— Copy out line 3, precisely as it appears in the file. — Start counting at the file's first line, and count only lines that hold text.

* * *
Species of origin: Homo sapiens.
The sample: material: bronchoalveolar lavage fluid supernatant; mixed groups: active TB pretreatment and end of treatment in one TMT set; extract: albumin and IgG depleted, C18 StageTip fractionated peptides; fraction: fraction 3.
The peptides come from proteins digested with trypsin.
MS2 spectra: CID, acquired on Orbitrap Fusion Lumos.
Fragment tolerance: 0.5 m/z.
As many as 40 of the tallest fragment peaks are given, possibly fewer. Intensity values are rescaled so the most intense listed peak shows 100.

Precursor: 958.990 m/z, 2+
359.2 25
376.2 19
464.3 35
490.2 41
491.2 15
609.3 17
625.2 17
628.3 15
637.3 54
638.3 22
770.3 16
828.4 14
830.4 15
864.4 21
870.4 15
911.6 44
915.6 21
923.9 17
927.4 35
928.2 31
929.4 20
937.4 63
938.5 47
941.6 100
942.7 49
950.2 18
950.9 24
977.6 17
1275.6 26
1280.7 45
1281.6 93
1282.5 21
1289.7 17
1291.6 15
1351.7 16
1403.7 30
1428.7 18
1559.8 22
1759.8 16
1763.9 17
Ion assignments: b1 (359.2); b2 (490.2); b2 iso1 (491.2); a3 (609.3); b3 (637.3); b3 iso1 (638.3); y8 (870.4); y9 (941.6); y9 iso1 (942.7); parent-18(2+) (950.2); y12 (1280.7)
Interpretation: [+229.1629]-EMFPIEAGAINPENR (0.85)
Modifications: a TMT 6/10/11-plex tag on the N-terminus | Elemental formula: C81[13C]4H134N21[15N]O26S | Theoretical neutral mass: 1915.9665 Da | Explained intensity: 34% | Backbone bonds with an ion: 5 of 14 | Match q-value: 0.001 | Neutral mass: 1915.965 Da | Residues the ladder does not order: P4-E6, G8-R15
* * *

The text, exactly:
The peptides come from proteins digested with trypsin.